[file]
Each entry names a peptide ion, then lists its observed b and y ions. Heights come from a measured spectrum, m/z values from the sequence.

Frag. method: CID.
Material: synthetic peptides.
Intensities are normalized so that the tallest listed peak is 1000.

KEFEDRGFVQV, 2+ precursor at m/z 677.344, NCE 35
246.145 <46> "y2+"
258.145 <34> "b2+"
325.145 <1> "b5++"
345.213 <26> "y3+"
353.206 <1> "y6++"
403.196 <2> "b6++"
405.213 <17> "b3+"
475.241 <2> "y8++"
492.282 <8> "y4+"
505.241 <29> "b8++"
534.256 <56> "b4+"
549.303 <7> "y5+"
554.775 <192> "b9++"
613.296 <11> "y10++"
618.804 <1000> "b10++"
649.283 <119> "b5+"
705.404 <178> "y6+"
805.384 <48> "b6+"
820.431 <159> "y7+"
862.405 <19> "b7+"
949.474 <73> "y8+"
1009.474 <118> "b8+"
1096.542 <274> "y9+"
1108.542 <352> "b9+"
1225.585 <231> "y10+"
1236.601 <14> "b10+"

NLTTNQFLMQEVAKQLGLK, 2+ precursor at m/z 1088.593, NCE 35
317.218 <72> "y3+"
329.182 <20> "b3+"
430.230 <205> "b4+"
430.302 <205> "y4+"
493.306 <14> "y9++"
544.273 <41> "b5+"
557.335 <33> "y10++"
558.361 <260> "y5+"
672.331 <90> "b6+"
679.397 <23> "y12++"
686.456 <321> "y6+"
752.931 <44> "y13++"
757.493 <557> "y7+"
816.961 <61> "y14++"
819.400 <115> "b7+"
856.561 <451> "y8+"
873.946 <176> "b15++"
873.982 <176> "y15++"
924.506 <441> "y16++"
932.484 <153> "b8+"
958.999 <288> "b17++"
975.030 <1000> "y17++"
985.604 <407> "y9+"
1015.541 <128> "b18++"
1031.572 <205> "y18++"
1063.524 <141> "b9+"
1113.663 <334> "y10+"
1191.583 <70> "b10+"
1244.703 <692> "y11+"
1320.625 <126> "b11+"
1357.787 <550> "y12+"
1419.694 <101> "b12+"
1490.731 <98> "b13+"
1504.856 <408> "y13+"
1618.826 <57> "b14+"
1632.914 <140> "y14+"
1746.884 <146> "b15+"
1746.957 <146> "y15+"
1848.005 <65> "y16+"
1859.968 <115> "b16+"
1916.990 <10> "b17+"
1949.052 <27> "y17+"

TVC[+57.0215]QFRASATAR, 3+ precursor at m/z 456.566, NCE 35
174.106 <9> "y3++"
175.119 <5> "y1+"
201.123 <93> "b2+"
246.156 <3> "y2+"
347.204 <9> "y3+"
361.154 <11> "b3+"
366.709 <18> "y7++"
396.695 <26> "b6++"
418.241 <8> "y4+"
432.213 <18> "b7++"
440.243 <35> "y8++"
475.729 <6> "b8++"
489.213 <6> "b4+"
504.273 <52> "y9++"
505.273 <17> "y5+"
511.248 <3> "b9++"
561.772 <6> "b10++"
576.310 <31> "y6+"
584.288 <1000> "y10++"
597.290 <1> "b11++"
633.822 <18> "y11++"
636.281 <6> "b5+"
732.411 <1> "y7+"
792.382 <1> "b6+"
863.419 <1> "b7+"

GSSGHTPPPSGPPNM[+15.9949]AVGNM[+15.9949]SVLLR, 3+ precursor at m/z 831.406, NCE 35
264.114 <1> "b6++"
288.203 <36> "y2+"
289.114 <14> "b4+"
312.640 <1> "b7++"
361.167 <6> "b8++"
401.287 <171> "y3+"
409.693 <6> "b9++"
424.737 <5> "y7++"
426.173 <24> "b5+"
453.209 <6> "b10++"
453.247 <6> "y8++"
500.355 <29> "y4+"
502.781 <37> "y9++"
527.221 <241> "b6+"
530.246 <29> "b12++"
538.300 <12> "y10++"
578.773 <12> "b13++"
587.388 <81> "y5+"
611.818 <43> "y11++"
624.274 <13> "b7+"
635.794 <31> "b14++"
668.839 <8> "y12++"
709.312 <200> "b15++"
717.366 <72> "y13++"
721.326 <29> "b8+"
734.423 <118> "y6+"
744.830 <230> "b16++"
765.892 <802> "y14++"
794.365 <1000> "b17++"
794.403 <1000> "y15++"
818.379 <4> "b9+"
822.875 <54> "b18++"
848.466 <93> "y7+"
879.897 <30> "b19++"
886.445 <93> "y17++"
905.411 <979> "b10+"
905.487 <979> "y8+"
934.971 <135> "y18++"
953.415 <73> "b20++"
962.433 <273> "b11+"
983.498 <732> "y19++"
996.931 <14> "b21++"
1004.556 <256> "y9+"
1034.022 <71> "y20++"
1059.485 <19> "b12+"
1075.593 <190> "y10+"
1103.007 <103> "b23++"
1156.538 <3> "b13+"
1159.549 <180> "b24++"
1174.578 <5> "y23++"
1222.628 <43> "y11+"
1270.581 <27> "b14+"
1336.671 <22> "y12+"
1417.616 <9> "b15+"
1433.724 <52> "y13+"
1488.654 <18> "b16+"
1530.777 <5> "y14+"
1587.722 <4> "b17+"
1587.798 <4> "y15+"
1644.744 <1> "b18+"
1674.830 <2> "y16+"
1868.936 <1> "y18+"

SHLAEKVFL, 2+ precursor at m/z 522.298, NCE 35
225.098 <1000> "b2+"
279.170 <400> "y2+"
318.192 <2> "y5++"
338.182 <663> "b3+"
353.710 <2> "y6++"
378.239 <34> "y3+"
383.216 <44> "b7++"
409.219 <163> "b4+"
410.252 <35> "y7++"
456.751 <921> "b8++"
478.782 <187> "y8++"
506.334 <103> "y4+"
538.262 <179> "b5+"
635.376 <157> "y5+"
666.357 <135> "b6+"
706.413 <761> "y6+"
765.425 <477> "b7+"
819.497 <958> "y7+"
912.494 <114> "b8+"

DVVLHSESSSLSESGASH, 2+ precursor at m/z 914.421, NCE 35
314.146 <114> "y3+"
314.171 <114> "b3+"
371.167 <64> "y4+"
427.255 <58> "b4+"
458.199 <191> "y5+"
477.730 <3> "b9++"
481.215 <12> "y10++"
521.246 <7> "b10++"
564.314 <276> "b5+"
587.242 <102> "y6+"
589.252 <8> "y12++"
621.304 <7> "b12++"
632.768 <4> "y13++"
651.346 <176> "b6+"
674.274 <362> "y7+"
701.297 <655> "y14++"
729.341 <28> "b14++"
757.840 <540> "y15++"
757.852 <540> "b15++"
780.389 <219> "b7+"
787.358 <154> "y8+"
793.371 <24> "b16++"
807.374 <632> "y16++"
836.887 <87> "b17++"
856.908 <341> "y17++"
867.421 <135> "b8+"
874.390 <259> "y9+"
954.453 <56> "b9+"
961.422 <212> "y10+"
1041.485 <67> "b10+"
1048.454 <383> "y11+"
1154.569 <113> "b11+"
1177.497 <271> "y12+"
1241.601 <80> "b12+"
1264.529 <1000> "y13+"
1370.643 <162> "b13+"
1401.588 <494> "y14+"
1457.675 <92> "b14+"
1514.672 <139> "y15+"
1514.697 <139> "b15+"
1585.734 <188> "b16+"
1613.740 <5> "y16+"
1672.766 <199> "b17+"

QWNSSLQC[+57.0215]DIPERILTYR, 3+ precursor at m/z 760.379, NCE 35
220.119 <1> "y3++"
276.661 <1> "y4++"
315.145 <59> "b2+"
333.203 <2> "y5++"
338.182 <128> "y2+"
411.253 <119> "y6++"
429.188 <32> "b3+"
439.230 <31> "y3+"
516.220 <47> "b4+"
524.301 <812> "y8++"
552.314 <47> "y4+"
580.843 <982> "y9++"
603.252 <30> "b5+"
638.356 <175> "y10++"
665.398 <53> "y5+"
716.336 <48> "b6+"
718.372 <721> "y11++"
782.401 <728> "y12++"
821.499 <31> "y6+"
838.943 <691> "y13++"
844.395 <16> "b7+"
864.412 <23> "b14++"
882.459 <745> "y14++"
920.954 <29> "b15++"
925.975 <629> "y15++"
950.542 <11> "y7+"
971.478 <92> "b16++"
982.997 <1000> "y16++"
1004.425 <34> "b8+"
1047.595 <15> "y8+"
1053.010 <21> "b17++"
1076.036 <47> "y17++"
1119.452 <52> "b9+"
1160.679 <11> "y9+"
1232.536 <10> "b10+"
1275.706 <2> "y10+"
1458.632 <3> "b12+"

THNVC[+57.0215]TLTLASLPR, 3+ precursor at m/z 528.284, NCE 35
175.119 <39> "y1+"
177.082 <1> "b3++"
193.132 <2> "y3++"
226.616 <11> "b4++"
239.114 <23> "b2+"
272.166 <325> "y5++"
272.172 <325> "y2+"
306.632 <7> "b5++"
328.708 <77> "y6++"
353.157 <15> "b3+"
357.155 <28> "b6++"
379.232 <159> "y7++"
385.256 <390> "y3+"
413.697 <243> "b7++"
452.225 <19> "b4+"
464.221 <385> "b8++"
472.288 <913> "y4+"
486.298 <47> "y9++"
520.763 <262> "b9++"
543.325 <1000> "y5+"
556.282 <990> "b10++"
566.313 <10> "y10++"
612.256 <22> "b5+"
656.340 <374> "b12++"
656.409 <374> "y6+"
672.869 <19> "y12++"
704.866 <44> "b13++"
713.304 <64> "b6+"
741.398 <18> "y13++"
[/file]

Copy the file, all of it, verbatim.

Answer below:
Each entry names a peptide ion, then lists its observed b and y ions. Heights come from a measured spectrum, m/z values from the sequence.

Frag. method: CID.
Material: synthetic peptides.
Intensities are normalized so that the tallest listed peak is 1000.

KEFEDRGFVQV, 2+ precursor at m/z 677.344, NCE 35
246.145 <46> "y2+"
258.145 <34> "b2+"
325.145 <1> "b5++"
345.213 <26> "y3+"
353.206 <1> "y6++"
403.196 <2> "b6++"
405.213 <17> "b3+"
475.241 <2> "y8++"
492.282 <8> "y4+"
505.241 <29> "b8++"
534.256 <56> "b4+"
549.303 <7> "y5+"
554.775 <192> "b9++"
613.296 <11> "y10++"
618.804 <1000> "b10++"
649.283 <119> "b5+"
705.404 <178> "y6+"
805.384 <48> "b6+"
820.431 <159> "y7+"
862.405 <19> "b7+"
949.474 <73> "y8+"
1009.474 <118> "b8+"
1096.542 <274> "y9+"
1108.542 <352> "b9+"
1225.585 <231> "y10+"
1236.601 <14> "b10+"

NLTTNQFLMQEVAKQLGLK, 2+ precursor at m/z 1088.593, NCE 35
317.218 <72> "y3+"
329.182 <20> "b3+"
430.230 <205> "b4+"
430.302 <205> "y4+"
493.306 <14> "y9++"
544.273 <41> "b5+"
557.335 <33> "y10++"
558.361 <260> "y5+"
672.331 <90> "b6+"
679.397 <23> "y12++"
686.456 <321> "y6+"
752.931 <44> "y13++"
757.493 <557> "y7+"
816.961 <61> "y14++"
819.400 <115> "b7+"
856.561 <451> "y8+"
873.946 <176> "b15++"
873.982 <176> "y15++"
924.506 <441> "y16++"
932.484 <153> "b8+"
958.999 <288> "b17++"
975.030 <1000> "y17++"
985.604 <407> "y9+"
1015.541 <128> "b18++"
1031.572 <205> "y18++"
1063.524 <141> "b9+"
1113.663 <334> "y10+"
1191.583 <70> "b10+"
1244.703 <692> "y11+"
1320.625 <126> "b11+"
1357.787 <550> "y12+"
1419.694 <101> "b12+"
1490.731 <98> "b13+"
1504.856 <408> "y13+"
1618.826 <57> "b14+"
1632.914 <140> "y14+"
1746.884 <146> "b15+"
1746.957 <146> "y15+"
1848.005 <65> "y16+"
1859.968 <115> "b16+"
1916.990 <10> "b17+"
1949.052 <27> "y17+"

TVC[+57.0215]QFRASATAR, 3+ precursor at m/z 456.566, NCE 35
174.106 <9> "y3++"
175.119 <5> "y1+"
201.123 <93> "b2+"
246.156 <3> "y2+"
347.204 <9> "y3+"
361.154 <11> "b3+"
366.709 <18> "y7++"
396.695 <26> "b6++"
418.241 <8> "y4+"
432.213 <18> "b7++"
440.243 <35> "y8++"
475.729 <6> "b8++"
489.213 <6> "b4+"
504.273 <52> "y9++"
505.273 <17> "y5+"
511.248 <3> "b9++"
561.772 <6> "b10++"
576.310 <31> "y6+"
584.288 <1000> "y10++"
597.290 <1> "b11++"
633.822 <18> "y11++"
636.281 <6> "b5+"
732.411 <1> "y7+"
792.382 <1> "b6+"
863.419 <1> "b7+"

GSSGHTPPPSGPPNM[+15.9949]AVGNM[+15.9949]SVLLR, 3+ precursor at m/z 831.406, NCE 35
264.114 <1> "b6++"
288.203 <36> "y2+"
289.114 <14> "b4+"
312.640 <1> "b7++"
361.167 <6> "b8++"
401.287 <171> "y3+"
409.693 <6> "b9++"
424.737 <5> "y7++"
426.173 <24> "b5+"
453.209 <6> "b10++"
453.247 <6> "y8++"
500.355 <29> "y4+"
502.781 <37> "y9++"
527.221 <241> "b6+"
530.246 <29> "b12++"
538.300 <12> "y10++"
578.773 <12> "b13++"
587.388 <81> "y5+"
611.818 <43> "y11++"
624.274 <13> "b7+"
635.794 <31> "b14++"
668.839 <8> "y12++"
709.312 <200> "b15++"
717.366 <72> "y13++"
721.326 <29> "b8+"
734.423 <118> "y6+"
744.830 <230> "b16++"
765.892 <802> "y14++"
794.365 <1000> "b17++"
794.403 <1000> "y15++"
818.379 <4> "b9+"
822.875 <54> "b18++"
848.466 <93> "y7+"
879.897 <30> "b19++"
886.445 <93> "y17++"
905.411 <979> "b10+"
905.487 <979> "y8+"
934.971 <135> "y18++"
953.415 <73> "b20++"
962.433 <273> "b11+"
983.498 <732> "y19++"
996.931 <14> "b21++"
1004.556 <256> "y9+"
1034.022 <71> "y20++"
1059.485 <19> "b12+"
1075.593 <190> "y10+"
1103.007 <103> "b23++"
1156.538 <3> "b13+"
1159.549 <180> "b24++"
1174.578 <5> "y23++"
1222.628 <43> "y11+"
1270.581 <27> "b14+"
1336.671 <22> "y12+"
1417.616 <9> "b15+"
1433.724 <52> "y13+"
1488.654 <18> "b16+"
1530.777 <5> "y14+"
1587.722 <4> "b17+"
1587.798 <4> "y15+"
1644.744 <1> "b18+"
1674.830 <2> "y16+"
1868.936 <1> "y18+"

SHLAEKVFL, 2+ precursor at m/z 522.298, NCE 35
225.098 <1000> "b2+"
279.170 <400> "y2+"
318.192 <2> "y5++"
338.182 <663> "b3+"
353.710 <2> "y6++"
378.239 <34> "y3+"
383.216 <44> "b7++"
409.219 <163> "b4+"
410.252 <35> "y7++"
456.751 <921> "b8++"
478.782 <187> "y8++"
506.334 <103> "y4+"
538.262 <179> "b5+"
635.376 <157> "y5+"
666.357 <135> "b6+"
706.413 <761> "y6+"
765.425 <477> "b7+"
819.497 <958> "y7+"
912.494 <114> "b8+"

DVVLHSESSSLSESGASH, 2+ precursor at m/z 914.421, NCE 35
314.146 <114> "y3+"
314.171 <114> "b3+"
371.167 <64> "y4+"
427.255 <58> "b4+"
458.199 <191> "y5+"
477.730 <3> "b9++"
481.215 <12> "y10++"
521.246 <7> "b10++"
564.314 <276> "b5+"
587.242 <102> "y6+"
589.252 <8> "y12++"
621.304 <7> "b12++"
632.768 <4> "y13++"
651.346 <176> "b6+"
674.274 <362> "y7+"
701.297 <655> "y14++"
729.341 <28> "b14++"
757.840 <540> "y15++"
757.852 <540> "b15++"
780.389 <219> "b7+"
787.358 <154> "y8+"
793.371 <24> "b16++"
807.374 <632> "y16++"
836.887 <87> "b17++"
856.908 <341> "y17++"
867.421 <135> "b8+"
874.390 <259> "y9+"
954.453 <56> "b9+"
961.422 <212> "y10+"
1041.485 <67> "b10+"
1048.454 <383> "y11+"
1154.569 <113> "b11+"
1177.497 <271> "y12+"
1241.601 <80> "b12+"
1264.529 <1000> "y13+"
1370.643 <162> "b13+"
1401.588 <494> "y14+"
1457.675 <92> "b14+"
1514.672 <139> "y15+"
1514.697 <139> "b15+"
1585.734 <188> "b16+"
1613.740 <5> "y16+"
1672.766 <199> "b17+"

QWNSSLQC[+57.0215]DIPERILTYR, 3+ precursor at m/z 760.379, NCE 35
220.119 <1> "y3++"
276.661 <1> "y4++"
315.145 <59> "b2+"
333.203 <2> "y5++"
338.182 <128> "y2+"
411.253 <119> "y6++"
429.188 <32> "b3+"
439.230 <31> "y3+"
516.220 <47> "b4+"
524.301 <812> "y8++"
552.314 <47> "y4+"
580.843 <982> "y9++"
603.252 <30> "b5+"
638.356 <175> "y10++"
665.398 <53> "y5+"
716.336 <48> "b6+"
718.372 <721> "y11++"
782.401 <728> "y12++"
821.499 <31> "y6+"
838.943 <691> "y13++"
844.395 <16> "b7+"
864.412 <23> "b14++"
882.459 <745> "y14++"
920.954 <29> "b15++"
925.975 <629> "y15++"
950.542 <11> "y7+"
971.478 <92> "b16++"
982.997 <1000> "y16++"
1004.425 <34> "b8+"
1047.595 <15> "y8+"
1053.010 <21> "b17++"
1076.036 <47> "y17++"
1119.452 <52> "b9+"
1160.679 <11> "y9+"
1232.536 <10> "b10+"
1275.706 <2> "y10+"
1458.632 <3> "b12+"

THNVC[+57.0215]TLTLASLPR, 3+ precursor at m/z 528.284, NCE 35
175.119 <39> "y1+"
177.082 <1> "b3++"
193.132 <2> "y3++"
226.616 <11> "b4++"
239.114 <23> "b2+"
272.166 <325> "y5++"
272.172 <325> "y2+"
306.632 <7> "b5++"
328.708 <77> "y6++"
353.157 <15> "b3+"
357.155 <28> "b6++"
379.232 <159> "y7++"
385.256 <390> "y3+"
413.697 <243> "b7++"
452.225 <19> "b4+"
464.221 <385> "b8++"
472.288 <913> "y4+"
486.298 <47> "y9++"
520.763 <262> "b9++"
543.325 <1000> "y5+"
556.282 <990> "b10++"
566.313 <10> "y10++"
612.256 <22> "b5+"
656.340 <374> "b12++"
656.409 <374> "y6+"
672.869 <19> "y12++"
704.866 <44> "b13++"
713.304 <64> "b6+"
741.398 <18> "y13++"